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History of Friedrich II of Prussia - Volume 06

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The Crown-Prince's young Life being, by perverse chance, involved and as it were absorbed in that foolish question of his English Marriage, we have nothing for it but to continue our sad function; and go on painfully fishing out, and reducing to an authentic form, what traces of him there are, from that disastrous beggarly element,—till once he get free of it, either dead or alive. The WINDS (partly by Art-Magic) rise to the hurricane pitch, upon this Marriage Project and him; and as for the sea, or general tide of European Politics—But let the reader look with his own eyes.

In the spring of 1727, War, as anticipated, breaks out; Spaniards actually begin battering at Gibraltar; Kaiser's Ambassador at London is angrily ordered to begone. Causes of war were many:

1. Duke de Ripperda—tumbled out now, that illustrious diplomatic bulldog, at Madrid—sought asylum in the English Ambassador's house; and no respect was had to such asylum: that is one cause.

2. Then, you English, what is the meaning of these war-fleets in the West Indies; in the Mediterranean, on the very coast of Spain? We demand that you at once take them home again:—which cannot be complied with.

3. But above all things, we demand Gibraltar of you:—which can still less be complied with. Termagant Elizabeth has set her heart on Gibraltar: that, in such opportunity as this unexpected condition of the Balances now gives her, is the real cause of the War.

Cession of Gibraltar: there had been vague promises, years ago, on the Kaiser's part; nay George himself, raw to England at that date, is said to have thought the thing might perhaps be done.—"Do it at once, then!" said the Termagant Queen, and repeated, with ever more emphasis;—and there being not the least compliance, she has opened parallels before the place, and begun war and ardent firing there; [22d February, 1727 (Scholl, ii. 212). Salmon, Chronological Historian (London, 1747; a very incorrect dark Book, useful only in defect of better), ii. 173. Coxe, Memoirs of Walpole, i. 260, 261; ii. 498-515.] preceded by protocols, debates in Parliament; and the usual phenomena. It is the Fifth grand Crisis in the Kaiser's spectre-huntings; fifth change in the color of the world-lobster getting boiled in that singular manner;—Second Sputter of actual War.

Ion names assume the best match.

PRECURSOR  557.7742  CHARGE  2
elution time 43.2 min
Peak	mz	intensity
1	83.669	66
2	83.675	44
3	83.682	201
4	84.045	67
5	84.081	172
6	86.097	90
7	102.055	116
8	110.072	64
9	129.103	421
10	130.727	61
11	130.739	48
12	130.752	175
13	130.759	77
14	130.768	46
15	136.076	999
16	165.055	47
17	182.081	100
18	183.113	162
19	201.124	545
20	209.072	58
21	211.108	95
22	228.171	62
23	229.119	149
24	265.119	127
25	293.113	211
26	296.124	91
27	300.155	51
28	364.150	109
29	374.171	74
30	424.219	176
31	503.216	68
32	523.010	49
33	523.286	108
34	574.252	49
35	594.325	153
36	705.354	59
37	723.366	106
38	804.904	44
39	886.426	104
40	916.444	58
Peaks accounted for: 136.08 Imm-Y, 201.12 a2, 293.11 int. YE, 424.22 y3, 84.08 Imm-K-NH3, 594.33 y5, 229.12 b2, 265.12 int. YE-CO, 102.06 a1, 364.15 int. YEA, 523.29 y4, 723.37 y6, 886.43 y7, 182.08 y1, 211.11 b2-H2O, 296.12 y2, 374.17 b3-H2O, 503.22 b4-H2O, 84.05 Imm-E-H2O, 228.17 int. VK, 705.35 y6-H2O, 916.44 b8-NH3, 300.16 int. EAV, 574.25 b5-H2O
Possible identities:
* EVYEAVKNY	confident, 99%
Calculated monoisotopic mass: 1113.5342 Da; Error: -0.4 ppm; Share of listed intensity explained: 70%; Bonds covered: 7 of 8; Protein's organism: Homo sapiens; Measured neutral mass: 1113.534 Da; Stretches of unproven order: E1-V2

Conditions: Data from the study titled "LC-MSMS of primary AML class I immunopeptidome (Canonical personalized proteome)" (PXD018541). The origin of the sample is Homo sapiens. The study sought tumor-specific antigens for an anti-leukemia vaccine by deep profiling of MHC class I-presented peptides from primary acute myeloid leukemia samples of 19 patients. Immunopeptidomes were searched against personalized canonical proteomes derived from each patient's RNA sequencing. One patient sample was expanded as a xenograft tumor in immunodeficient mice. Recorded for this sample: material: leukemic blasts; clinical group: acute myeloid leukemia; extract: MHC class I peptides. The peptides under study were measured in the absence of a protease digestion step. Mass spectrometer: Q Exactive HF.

Which proved futile altogether; and amounts now, in the human memory; to flat zero,—unless the following infinitesimally small fraction be countable again:—

"Sputtering of War; that is to say, Siege of Gibraltar. A siege utterly unmemorable, and without the least interest, for existing mankind with their ungrateful humor,—if it be not; once more, that the Father of TRISTRAM SHANDY was in it: still a Lieutenant of foot, poor fellow; brisk, small, hot-tempered, loving, 'liable to be cheated ten times a day if nine will not suffice you.' He was in this Siege; shipped to the Rock to make stand there; and would have done so with the boldest,—only he got into duel (hot-tempered, though of lamb-like innocence), and was run through the body; not entirely killed, but within a hair's breadth of it; and unable for service while this sputtering went on....